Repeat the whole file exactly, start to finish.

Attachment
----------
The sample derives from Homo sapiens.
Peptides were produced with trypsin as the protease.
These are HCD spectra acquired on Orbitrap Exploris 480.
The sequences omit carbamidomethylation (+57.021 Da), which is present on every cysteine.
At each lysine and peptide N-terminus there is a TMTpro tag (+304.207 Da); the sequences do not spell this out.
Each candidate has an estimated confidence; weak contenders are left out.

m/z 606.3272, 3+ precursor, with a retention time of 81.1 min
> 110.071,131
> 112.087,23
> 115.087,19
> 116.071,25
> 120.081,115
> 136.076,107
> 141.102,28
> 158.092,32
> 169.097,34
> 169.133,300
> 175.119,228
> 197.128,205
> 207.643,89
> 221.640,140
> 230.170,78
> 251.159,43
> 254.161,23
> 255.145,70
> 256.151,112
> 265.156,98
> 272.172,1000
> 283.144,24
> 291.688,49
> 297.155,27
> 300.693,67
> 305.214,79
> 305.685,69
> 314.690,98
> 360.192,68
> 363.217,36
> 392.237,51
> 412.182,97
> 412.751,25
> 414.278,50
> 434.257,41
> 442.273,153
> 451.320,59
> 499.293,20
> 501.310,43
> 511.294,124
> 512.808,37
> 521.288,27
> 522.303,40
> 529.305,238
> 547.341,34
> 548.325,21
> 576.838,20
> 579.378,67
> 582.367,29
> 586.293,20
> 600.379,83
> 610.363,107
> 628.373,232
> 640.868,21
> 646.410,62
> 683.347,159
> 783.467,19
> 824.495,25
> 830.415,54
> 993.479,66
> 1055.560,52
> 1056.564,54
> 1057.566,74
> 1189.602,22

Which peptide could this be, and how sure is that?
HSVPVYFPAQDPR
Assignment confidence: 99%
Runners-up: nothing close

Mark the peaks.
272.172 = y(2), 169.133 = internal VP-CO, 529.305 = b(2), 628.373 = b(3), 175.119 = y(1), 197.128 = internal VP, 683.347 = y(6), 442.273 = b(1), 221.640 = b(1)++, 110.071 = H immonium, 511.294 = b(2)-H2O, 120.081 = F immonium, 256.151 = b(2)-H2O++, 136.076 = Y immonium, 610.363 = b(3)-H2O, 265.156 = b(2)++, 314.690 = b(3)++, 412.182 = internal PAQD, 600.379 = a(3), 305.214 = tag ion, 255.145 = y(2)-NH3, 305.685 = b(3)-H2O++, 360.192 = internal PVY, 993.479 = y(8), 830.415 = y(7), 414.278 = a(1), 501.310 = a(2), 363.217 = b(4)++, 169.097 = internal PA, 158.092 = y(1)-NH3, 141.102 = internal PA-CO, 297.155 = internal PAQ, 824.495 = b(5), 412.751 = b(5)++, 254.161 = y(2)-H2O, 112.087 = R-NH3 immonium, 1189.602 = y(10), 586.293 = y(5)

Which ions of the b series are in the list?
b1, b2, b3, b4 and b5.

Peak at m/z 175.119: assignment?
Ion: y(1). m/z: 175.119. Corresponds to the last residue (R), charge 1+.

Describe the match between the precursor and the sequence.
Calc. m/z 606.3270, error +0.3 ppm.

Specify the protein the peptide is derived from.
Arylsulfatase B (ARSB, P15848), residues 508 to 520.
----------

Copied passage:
The sample derives from Homo sapiens.
Peptides were produced with trypsin as the protease.
These are HCD spectra acquired on Orbitrap Exploris 480.
The sequences omit carbamidomethylation (+57.021 Da), which is present on every cysteine.
At each lysine and peptide N-terminus there is a TMTpro tag (+304.207 Da); the sequences do not spell this out.
Each candidate has an estimated confidence; weak contenders are left out.

m/z 606.3272, 3+ precursor, with a retention time of 81.1 min
> 110.071,131
> 112.087,23
> 115.087,19
> 116.071,25
> 120.081,115
> 136.076,107
> 141.102,28
> 158.092,32
> 169.097,34
> 169.133,300
> 175.119,228
> 197.128,205
> 207.643,89
> 221.640,140
> 230.170,78
> 251.159,43
> 254.161,23
> 255.145,70
> 256.151,112
> 265.156,98
> 272.172,1000
> 283.144,24
> 291.688,49
> 297.155,27
> 300.693,67
> 305.214,79
> 305.685,69
> 314.690,98
> 360.192,68
> 363.217,36
> 392.237,51
> 412.182,97
> 412.751,25
> 414.278,50
> 434.257,41
> 442.273,153
> 451.320,59
> 499.293,20
> 501.310,43
> 511.294,124
> 512.808,37
> 521.288,27
> 522.303,40
> 529.305,238
> 547.341,34
> 548.325,21
> 576.838,20
> 579.378,67
> 582.367,29
> 586.293,20
> 600.379,83
> 610.363,107
> 628.373,232
> 640.868,21
> 646.410,62
> 683.347,159
> 783.467,19
> 824.495,25
> 830.415,54
> 993.479,66
> 1055.560,52
> 1056.564,54
> 1057.566,74
> 1189.602,22

Which peptide could this be, and how sure is that?
HSVPVYFPAQDPR
Assignment confidence: 99%
Runners-up: nothing close

Mark the peaks.
272.172 = y(2), 169.133 = internal VP-CO, 529.305 = b(2), 628.373 = b(3), 175.119 = y(1), 197.128 = internal VP, 683.347 = y(6), 442.273 = b(1), 221.640 = b(1)++, 110.071 = H immonium, 511.294 = b(2)-H2O, 120.081 = F immonium, 256.151 = b(2)-H2O++, 136.076 = Y immonium, 610.363 = b(3)-H2O, 265.156 = b(2)++, 314.690 = b(3)++, 412.182 = internal PAQD, 600.379 = a(3), 305.214 = tag ion, 255.145 = y(2)-NH3, 305.685 = b(3)-H2O++, 360.192 = internal PVY, 993.479 = y(8), 830.415 = y(7), 414.278 = a(1), 501.310 = a(2), 363.217 = b(4)++, 169.097 = internal PA, 158.092 = y(1)-NH3, 141.102 = internal PA-CO, 297.155 = internal PAQ, 824.495 = b(5), 412.751 = b(5)++, 254.161 = y(2)-H2O, 112.087 = R-NH3 immonium, 1189.602 = y(10), 586.293 = y(5)

Which ions of the b series are in the list?
b1, b2, b3, b4 and b5.

Peak at m/z 175.119: assignment?
Ion: y(1). m/z: 175.119. Corresponds to the last residue (R), charge 1+.

Describe the match between the precursor and the sequence.
Calc. m/z 606.3270, error +0.3 ppm.

Specify the protein the peptide is derived from.
Arylsulfatase B (ARSB, P15848), residues 508 to 520.